A Rolling Stone Gathers No Moss!
By Al Howlett
This is a story about a stone that did and did not gather some Moss.
I take you back to 1942 when I was ten years old and trying to learn
something in the one room schoolhouse located just across the fence
from our house in Glen Morris. I only had to jump over the fence to
get to classes. I am not sure if this helped the learning process
or not but it was a quick trip to the fountain of learning. In any
case it was convenient as I could go home for dinner and had no excuse
for not arriving home after school in time to start the assigned chores
or homework. One of these was to head back to the school with the
water pail to be filled at the school pump. We got our drinking water
from the school well. Those pails were heavy when filled and did not
always remain full on the home trip. This would result in an additional
trip for more.
Some of the students would ride bicycles to school and I always envied
them, as I did not have any wheels, others walked of course. No yellow
school bus in those days. The only thing yellow was the Anson training
aircraft that were constantly flying overhead from the Brantford airbase.
These were the student aviators learning to be aircrew to help bomb
Hitler into bits. Sadly some would never make it and we had seen the
results on more than one occasion. However that is another story and
not related to the rolling stone.
Out behind the yellow brick schoolhouse was a steep
hill that ended at the Lake Erie & Northern railway track. On
the other side of the tracks was the Grand River bank, always source
of interest to small boys as well for home made boats, swimming etc;
There were no electronic gadgets to amuse young minds in those days
and anything mechanical was a source to be explored or talked about.
Some of the students at recess time would ride around the school to
show off their bike riding skills to impress the onlookers. Going
around in circles and putting your feet in various places was all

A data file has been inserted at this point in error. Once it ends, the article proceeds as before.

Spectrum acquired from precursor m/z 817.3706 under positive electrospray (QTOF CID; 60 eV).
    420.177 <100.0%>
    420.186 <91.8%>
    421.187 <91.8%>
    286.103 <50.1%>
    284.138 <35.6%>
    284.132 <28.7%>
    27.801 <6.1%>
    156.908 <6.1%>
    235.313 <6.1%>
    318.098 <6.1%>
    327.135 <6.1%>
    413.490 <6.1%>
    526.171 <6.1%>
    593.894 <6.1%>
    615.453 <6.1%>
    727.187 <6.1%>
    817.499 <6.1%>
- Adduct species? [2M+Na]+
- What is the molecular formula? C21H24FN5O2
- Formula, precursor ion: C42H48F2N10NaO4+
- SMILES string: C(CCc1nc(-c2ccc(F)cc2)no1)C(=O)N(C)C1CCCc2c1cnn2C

part of the show. At some point it was noticed that the top of the
hill behind the school was an ideal place to go over the top pick
up speed jump back up over the top. A path was created down and up
again to improve the performance. I borrowed a bike from someone and
was trying my skill at this stunt riding one day when I hit something
at the bottom of the path bounced off the bike and hit my head on
the ground. I was out for a count . Regaining my senses (as if I had
any) an investigation showed there was a buried rock at the bottom
of the path that may have contributed to this event. It was decided
that this hazard had to be removed for safety reasons. No one ever
wore a helmet in those days.
Shovels were brought to school in the next day or two
and work commenced to remove the stone that was only partly protruding
above ground. This stone had probably arrived on this spot by way
of the Glaciers thousands of years ago. As the digging got under way
it was discovered that it was round and approximately 24 inches in
diameter. After several recesses at this new sport of rock removal,
it was free and ready for disposal.
Since the rock was mostly round letting it roll down the hill was
the logical choice. Chanting one, two, and three it was shoved over
the edge. Gathering momentum on its downward journey nothing in the
way slowed it down and on reaching the bottom it bounced in the air
and landed on the railroad tracks. We all looked at one another and
came to a quick decision. It had to be removed from the track as we
had a lot of respect for the LE&N trains. Down the hill we all
rushed and managed to roll the heavy stone off into the ditch. Then
back up the hill for classes.
As the years passed the stone remained down by the tracks and the
incident was stored in my memory to be remembered many years later.
By this time the LE&N tracks and trains were gone having been
converted to a Cambridge to Paris rail trail. Thousands of people
travel this former track bed each year and enjoy the nature along
the way. Some time back I was walking the trail enjoying the river
sounds and the flora & fauna along the way when I remembered the
stone. I had a very good idea as to where it might be located so I
started looking in the trees to see if I could find the rolling stone.
The track bed and ditches have been bulldozed to smooth out the trail
and it may have been moved a few feet from its original resting place.
However I think the rock I found is the schoolyard stone. And yes
after 70 years it has now gathered some moss.!